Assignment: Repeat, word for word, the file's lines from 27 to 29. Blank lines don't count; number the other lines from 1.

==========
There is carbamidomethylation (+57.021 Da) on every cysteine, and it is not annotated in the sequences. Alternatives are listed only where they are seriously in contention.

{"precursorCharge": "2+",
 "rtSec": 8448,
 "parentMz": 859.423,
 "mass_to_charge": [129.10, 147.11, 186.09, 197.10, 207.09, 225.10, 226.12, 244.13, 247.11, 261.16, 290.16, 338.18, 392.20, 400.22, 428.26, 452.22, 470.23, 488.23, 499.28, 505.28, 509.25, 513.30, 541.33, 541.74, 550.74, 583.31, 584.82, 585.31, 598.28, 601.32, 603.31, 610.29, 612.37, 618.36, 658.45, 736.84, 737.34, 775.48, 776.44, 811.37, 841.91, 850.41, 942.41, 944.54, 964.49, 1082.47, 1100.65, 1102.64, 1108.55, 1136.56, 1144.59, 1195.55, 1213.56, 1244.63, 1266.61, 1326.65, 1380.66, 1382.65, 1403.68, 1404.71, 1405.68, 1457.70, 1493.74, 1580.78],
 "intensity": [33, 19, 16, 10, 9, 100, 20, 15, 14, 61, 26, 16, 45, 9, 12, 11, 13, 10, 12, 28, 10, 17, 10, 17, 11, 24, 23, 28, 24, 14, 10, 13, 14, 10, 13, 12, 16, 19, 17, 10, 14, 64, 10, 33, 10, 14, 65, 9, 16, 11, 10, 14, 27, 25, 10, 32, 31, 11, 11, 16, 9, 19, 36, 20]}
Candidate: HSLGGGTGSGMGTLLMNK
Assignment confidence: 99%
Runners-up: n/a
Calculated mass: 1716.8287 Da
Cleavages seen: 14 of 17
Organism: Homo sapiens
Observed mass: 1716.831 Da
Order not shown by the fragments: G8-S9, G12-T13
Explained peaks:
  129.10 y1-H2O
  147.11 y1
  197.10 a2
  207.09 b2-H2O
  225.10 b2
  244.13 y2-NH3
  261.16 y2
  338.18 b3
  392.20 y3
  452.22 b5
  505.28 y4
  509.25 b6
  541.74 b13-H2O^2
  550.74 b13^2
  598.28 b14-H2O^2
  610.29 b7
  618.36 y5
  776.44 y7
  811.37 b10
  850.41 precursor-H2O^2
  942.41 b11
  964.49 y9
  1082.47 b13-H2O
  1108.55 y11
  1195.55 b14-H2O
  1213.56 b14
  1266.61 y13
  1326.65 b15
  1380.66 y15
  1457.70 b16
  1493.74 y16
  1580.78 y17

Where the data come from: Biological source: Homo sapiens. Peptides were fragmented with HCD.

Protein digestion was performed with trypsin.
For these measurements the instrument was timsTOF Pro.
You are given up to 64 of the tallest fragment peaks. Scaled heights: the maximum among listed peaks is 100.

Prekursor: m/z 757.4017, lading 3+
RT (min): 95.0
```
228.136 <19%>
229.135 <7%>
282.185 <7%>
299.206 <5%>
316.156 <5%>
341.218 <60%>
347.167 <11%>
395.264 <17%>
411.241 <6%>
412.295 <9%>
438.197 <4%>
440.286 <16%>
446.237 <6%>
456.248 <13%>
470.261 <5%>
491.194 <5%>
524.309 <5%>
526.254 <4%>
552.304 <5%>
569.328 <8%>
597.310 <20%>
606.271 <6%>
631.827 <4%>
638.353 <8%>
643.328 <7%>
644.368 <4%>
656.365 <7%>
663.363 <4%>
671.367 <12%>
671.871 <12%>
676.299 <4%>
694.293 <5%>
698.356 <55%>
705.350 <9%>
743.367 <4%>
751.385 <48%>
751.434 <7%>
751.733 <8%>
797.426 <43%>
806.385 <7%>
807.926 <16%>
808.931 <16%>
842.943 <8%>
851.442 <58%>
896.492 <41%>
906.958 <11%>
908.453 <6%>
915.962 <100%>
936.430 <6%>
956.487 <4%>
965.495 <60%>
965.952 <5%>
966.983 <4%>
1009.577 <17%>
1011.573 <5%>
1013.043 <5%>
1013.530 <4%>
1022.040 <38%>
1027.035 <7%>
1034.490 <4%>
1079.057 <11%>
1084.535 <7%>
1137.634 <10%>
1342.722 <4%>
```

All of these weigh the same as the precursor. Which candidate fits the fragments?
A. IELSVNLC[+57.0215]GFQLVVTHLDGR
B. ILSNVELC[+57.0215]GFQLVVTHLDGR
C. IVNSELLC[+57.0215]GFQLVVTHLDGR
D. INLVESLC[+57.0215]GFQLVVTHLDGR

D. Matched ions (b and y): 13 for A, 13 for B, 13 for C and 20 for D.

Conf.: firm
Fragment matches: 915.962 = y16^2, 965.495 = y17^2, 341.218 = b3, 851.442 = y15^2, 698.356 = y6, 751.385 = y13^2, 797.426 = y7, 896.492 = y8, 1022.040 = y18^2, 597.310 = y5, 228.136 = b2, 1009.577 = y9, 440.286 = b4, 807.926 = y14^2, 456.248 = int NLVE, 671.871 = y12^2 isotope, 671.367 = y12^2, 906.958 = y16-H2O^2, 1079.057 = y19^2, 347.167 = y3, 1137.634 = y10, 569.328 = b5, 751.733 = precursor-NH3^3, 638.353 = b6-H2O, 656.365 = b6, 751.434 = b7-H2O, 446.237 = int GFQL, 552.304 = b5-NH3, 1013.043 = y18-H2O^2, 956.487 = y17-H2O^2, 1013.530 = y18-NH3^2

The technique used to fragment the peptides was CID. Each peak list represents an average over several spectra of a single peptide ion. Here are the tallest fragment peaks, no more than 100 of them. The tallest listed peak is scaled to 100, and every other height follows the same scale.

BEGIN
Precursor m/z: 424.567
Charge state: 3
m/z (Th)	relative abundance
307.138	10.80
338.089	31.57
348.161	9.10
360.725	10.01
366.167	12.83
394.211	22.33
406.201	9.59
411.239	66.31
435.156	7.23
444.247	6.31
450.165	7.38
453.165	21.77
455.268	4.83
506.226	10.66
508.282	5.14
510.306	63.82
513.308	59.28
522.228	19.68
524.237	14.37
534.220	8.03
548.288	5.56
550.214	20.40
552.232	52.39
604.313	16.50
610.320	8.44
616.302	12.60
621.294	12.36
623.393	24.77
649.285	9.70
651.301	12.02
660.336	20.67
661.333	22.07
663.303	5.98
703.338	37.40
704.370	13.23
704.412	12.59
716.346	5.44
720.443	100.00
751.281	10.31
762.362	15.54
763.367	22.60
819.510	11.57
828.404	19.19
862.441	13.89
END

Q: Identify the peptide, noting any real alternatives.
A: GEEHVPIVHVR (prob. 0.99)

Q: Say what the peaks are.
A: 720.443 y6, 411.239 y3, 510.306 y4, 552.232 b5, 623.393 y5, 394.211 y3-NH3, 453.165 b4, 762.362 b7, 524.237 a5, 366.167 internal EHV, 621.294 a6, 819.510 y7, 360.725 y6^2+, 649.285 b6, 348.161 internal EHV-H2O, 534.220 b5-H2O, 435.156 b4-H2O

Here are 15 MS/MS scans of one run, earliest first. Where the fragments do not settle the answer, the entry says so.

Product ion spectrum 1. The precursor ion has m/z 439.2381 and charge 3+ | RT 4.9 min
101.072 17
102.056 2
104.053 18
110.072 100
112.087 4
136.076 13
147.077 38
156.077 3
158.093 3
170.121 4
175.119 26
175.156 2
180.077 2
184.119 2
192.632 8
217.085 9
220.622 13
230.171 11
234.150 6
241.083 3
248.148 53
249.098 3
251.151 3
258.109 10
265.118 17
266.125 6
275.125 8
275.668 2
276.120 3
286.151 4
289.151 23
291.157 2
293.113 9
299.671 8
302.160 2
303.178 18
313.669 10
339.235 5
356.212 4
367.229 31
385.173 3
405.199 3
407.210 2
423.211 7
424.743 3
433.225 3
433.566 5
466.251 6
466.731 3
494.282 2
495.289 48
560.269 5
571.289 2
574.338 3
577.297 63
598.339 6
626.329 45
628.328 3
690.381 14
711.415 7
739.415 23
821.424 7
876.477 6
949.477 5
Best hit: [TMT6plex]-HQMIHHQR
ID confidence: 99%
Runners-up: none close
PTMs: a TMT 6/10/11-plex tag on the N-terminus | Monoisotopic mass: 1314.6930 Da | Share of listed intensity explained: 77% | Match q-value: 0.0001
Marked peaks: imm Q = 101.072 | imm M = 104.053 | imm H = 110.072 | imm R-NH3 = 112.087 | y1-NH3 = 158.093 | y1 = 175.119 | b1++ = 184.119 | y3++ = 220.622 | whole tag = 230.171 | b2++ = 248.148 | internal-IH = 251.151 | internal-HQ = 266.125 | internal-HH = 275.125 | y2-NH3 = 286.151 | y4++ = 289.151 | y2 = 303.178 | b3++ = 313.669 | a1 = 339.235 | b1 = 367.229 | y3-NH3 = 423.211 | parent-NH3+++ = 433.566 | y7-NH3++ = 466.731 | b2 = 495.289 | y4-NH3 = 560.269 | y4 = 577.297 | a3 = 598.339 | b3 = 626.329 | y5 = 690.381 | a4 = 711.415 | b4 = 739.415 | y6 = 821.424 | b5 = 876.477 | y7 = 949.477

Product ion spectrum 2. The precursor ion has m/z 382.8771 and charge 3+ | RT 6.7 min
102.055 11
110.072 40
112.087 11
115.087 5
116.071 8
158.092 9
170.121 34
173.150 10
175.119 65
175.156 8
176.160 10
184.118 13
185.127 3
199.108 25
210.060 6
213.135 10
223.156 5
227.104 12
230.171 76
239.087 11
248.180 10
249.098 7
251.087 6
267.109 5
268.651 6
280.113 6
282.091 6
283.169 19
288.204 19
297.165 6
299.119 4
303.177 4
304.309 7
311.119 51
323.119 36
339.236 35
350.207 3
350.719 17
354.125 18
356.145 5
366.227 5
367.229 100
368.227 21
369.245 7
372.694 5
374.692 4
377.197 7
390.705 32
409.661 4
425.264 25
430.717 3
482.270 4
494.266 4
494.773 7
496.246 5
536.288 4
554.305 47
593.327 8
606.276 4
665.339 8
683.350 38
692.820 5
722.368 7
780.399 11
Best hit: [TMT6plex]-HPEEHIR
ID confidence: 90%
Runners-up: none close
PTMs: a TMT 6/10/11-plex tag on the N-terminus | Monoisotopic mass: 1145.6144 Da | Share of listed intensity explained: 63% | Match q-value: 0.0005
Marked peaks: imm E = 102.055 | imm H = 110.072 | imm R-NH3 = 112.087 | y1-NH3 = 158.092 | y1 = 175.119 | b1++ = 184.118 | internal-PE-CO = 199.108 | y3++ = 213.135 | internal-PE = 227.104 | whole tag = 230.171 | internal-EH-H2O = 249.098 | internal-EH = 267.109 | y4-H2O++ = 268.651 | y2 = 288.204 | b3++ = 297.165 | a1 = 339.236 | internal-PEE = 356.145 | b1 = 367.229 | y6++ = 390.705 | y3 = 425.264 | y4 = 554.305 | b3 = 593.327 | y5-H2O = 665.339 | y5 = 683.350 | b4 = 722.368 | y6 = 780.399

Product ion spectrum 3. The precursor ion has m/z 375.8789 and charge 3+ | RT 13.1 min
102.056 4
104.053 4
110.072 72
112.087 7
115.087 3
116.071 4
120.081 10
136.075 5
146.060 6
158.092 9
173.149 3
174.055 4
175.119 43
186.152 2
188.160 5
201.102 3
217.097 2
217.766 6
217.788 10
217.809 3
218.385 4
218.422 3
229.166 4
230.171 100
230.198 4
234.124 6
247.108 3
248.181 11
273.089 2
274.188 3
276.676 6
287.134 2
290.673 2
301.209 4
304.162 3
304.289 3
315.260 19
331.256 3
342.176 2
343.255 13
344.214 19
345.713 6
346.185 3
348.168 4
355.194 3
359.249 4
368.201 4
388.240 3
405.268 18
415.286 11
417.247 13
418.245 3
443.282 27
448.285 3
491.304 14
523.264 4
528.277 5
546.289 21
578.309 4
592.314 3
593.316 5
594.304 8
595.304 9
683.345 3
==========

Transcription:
  509.25 b6
  541.74 b13-H2O^2
  550.74 b13^2